How to Get There

By Philip Levine b. 1928 Philip Levine
Turn left off Henry onto Middagh Street
     to see our famous firehouse, home
          of Engine 205 and

Hook & Ladder 118 and home also to
     the mythic painting “Fire under
          the Bridge” decorating

the corrugated sliding door. The painting
     depicts a giant American flag
          wrinkled by wind   

and dwarfing the famous Brooklyn Bridge
     as it stretches as best it can
          to get a purchase

on Manhattan. In the distance a few dismal
     towers and beyond the towers
          still another river.
          
A little deal table holds a tiny American
     flag—like the one Foreman held
          as he bowed to

receive gold at the ’68 Olympics in Mexico
     City—; this actual flag is rooted in
          a can of hothouse

roses going brown at the edges and beginning
     to shed. There’s a metal collection
          box bearing the

names of those lost during the recent burnings.
     Should you stop to shake the box—
          which is none

of your business—you’ll hear only a whisper.
     Perhaps the donations are all
          hush money,

ones, fives, tens, twenties, or more likely
     there are IOUs and the heart
          of Brooklyn

has gone cold from so much asking.
     Down the block and across
          the street, a man

sleeps on the sidewalk, an ordinary
     man, somehow utterly spent,
          he sleeps through

all the usual sounds of a Brooklyn noon.
     Beside him a dog, a terrier,
          its muzzle resting

on crossed paws, its brown eyes wide
     and intelligent. Between man
          and dog sits

a take-out coffee cup meant to receive,
     next to it a picture of Jesus—
          actually
    
a digital, color photograph of the Lord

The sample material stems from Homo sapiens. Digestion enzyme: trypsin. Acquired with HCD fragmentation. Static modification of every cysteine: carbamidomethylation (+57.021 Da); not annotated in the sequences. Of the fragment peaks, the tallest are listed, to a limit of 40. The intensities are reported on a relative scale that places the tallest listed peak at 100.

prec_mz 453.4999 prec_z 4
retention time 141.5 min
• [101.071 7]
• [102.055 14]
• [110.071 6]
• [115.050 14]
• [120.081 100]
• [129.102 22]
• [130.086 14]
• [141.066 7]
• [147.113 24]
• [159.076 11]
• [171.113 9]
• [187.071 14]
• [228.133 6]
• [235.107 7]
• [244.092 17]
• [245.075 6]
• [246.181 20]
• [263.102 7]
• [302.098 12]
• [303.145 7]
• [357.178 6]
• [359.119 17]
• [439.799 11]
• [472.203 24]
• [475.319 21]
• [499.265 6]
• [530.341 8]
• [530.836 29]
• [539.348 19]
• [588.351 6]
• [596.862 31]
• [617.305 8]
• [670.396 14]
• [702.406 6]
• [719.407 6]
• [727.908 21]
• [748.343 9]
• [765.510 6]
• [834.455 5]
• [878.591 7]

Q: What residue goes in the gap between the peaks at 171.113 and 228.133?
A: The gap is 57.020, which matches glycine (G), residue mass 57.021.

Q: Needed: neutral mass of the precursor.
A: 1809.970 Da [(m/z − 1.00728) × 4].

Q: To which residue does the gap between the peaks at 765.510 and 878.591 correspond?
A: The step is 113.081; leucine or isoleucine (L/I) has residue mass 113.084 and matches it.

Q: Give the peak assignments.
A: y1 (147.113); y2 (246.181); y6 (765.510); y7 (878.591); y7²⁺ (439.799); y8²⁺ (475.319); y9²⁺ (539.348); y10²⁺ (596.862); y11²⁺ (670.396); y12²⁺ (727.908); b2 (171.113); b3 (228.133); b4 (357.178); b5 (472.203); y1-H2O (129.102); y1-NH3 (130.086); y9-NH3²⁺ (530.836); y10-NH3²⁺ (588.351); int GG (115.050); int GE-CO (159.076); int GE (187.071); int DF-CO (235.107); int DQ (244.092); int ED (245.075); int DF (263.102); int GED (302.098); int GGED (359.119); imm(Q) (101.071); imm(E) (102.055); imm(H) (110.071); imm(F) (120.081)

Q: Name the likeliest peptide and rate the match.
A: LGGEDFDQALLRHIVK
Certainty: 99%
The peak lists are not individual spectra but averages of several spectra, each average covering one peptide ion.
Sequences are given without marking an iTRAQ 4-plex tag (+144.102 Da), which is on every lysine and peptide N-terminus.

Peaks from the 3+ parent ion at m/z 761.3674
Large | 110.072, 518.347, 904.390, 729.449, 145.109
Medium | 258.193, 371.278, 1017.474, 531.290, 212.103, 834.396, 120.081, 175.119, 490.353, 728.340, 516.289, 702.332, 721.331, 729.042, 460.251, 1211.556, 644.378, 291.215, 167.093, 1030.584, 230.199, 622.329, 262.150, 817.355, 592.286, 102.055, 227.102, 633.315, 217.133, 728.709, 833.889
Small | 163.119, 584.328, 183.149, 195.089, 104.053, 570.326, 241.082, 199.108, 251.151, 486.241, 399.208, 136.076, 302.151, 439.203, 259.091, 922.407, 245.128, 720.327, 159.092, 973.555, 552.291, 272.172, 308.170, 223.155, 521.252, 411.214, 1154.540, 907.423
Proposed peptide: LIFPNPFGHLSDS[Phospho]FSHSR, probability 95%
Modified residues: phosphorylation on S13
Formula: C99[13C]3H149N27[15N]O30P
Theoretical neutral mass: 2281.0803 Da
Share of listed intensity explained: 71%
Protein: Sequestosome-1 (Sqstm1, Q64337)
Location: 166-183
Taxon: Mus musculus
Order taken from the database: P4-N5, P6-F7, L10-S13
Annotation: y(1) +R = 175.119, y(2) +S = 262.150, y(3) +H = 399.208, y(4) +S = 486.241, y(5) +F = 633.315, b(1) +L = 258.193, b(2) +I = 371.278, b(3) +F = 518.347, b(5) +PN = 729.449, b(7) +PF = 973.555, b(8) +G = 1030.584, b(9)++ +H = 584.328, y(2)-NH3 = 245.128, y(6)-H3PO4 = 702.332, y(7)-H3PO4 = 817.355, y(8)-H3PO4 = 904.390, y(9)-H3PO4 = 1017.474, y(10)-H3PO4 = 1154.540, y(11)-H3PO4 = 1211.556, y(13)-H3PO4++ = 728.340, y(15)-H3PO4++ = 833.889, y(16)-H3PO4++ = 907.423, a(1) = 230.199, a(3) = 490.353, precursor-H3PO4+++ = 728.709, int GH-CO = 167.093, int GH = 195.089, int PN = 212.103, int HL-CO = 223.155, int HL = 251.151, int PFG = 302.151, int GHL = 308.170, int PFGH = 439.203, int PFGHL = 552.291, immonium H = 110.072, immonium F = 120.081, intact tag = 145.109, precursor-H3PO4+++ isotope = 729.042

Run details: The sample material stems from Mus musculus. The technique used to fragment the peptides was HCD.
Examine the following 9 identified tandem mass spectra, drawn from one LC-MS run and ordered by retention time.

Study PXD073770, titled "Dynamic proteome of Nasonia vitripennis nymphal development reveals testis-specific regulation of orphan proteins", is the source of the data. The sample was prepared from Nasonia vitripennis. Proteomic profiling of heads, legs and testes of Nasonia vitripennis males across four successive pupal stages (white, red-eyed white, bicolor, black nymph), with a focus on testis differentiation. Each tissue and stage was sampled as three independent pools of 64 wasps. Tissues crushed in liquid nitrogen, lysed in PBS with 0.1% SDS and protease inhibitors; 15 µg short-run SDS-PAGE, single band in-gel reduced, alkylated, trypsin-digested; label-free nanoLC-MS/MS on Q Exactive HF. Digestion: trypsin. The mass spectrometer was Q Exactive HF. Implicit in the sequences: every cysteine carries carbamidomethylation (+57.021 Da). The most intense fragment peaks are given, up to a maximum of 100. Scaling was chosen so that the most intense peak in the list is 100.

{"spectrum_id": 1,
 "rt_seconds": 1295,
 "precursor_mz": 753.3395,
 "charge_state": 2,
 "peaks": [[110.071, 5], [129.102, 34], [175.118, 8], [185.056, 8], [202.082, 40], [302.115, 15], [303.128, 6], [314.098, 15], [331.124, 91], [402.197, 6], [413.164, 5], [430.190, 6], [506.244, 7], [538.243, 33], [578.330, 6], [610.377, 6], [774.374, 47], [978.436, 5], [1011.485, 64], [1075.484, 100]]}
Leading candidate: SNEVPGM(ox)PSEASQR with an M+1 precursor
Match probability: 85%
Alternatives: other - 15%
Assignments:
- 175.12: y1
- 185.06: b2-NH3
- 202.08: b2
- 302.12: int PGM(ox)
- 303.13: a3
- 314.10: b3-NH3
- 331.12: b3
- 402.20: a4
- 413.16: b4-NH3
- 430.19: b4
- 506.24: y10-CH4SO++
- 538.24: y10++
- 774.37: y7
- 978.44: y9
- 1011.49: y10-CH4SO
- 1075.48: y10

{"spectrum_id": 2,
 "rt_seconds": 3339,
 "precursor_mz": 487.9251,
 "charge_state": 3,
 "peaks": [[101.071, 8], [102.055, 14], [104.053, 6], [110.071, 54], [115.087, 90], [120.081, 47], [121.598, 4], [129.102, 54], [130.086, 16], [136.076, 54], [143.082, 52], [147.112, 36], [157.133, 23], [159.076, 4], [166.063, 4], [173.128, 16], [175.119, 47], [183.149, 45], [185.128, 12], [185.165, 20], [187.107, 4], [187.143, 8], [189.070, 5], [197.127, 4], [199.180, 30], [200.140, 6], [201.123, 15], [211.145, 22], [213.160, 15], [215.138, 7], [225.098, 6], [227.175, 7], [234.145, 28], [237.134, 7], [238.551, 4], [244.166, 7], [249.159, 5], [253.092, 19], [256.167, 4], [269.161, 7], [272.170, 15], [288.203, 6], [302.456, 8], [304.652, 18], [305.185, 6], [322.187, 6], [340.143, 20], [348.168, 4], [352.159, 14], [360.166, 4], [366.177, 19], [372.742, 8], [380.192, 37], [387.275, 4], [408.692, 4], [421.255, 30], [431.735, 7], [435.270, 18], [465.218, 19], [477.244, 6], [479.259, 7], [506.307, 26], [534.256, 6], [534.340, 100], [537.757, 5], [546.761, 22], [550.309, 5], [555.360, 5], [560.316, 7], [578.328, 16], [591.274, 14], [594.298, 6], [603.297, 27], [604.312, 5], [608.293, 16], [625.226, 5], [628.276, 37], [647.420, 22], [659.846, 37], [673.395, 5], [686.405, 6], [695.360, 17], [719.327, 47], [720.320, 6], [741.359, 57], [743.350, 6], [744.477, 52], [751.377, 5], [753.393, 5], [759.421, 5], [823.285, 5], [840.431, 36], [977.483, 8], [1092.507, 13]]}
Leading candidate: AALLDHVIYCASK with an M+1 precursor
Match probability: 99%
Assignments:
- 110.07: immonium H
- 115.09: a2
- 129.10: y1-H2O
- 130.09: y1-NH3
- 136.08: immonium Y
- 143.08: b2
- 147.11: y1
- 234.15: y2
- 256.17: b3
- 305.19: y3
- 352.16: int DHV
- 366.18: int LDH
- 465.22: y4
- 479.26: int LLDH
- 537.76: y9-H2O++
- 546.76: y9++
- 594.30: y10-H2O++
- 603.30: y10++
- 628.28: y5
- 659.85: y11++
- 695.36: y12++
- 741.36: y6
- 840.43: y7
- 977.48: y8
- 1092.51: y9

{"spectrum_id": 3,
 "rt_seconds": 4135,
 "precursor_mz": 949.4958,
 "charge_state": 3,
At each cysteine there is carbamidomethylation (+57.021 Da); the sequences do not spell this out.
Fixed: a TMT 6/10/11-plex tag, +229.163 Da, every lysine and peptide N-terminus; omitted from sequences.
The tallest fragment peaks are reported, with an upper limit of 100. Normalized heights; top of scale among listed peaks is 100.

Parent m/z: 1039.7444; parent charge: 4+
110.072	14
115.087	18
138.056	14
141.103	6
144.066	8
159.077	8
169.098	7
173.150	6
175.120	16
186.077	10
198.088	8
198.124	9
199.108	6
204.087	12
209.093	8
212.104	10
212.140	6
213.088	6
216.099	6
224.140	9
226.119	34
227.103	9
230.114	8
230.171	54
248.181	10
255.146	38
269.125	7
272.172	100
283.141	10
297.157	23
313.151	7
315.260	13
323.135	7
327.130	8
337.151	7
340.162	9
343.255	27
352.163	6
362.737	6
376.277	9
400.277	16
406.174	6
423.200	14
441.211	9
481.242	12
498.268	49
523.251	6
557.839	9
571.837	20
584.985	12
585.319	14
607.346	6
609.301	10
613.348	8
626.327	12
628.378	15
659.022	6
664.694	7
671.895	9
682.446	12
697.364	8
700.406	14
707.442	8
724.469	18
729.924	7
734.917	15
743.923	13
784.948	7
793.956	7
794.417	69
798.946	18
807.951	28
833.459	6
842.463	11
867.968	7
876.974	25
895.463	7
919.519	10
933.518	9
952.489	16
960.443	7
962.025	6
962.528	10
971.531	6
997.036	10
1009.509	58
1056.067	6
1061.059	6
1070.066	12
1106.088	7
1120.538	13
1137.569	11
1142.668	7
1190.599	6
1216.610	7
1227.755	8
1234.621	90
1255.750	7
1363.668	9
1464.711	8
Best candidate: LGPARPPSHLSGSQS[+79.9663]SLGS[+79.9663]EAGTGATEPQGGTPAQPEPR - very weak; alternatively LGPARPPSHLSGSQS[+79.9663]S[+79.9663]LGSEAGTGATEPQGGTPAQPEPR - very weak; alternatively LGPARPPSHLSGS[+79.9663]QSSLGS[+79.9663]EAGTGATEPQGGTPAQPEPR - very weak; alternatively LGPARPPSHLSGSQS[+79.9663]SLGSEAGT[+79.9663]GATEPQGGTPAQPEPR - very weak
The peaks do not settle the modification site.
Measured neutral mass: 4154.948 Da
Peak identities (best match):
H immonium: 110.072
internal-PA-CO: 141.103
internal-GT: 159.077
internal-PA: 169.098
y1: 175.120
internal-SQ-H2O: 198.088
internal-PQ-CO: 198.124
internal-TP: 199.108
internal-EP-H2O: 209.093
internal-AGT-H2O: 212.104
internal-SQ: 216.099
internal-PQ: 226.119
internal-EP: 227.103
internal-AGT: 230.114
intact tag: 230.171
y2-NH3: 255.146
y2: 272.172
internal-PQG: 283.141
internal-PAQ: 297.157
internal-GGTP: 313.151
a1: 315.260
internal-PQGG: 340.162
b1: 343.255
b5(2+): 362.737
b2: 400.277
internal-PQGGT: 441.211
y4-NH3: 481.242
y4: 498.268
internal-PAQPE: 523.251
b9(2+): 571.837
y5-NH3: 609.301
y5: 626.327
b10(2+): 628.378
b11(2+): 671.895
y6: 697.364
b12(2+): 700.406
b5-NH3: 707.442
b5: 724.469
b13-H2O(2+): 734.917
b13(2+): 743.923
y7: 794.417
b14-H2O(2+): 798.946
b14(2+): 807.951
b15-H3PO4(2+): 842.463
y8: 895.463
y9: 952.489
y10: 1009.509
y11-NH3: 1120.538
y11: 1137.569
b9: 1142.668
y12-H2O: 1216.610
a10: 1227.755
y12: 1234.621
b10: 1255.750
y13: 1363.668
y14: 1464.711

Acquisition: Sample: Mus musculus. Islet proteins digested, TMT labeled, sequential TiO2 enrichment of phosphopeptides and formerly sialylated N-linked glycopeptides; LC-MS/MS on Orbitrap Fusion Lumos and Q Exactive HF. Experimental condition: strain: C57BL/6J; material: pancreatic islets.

in his prime, robed and
          though bearded
    
impossibly young and athletic, and—
     as always—alone. “Give
          what you can,”  

says a hand-lettered cardboard sign
     to all who pass. If you stand
          there long enough

without giving or receiving the shabby,
     little terrier will close his eyes.
          If you stand

there long enough the air will thicken
     with dusk and dust and exhaust
          and finally with

a starless dark. The day will become something
     it’s never been before, something for
          which I have no name.

Source: Poetry (February 2012).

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This poem originally appeared in the February 2012 issue of Poetry magazine

February 2012
 Philip  Levine

Biography

“A large, ironic Whitman of the industrial heartland” according to Edward Hirsch in the New York Times Book Review, Philip Levine is one of the elder statesmen of contemporary American poetry. The son of Russian-Jewish immigrants, Levine was born and raised in industrial Detroit. As a young boy in the midst of the Great Depression of the 1930s, he was fascinated by the events of the Spanish Civil War. His heroes were not only . . .

Continue reading this biography

Poem Categorization

SUBJECT Social Commentaries, Cities & Urban Life, Class

Poetic Terms Free Verse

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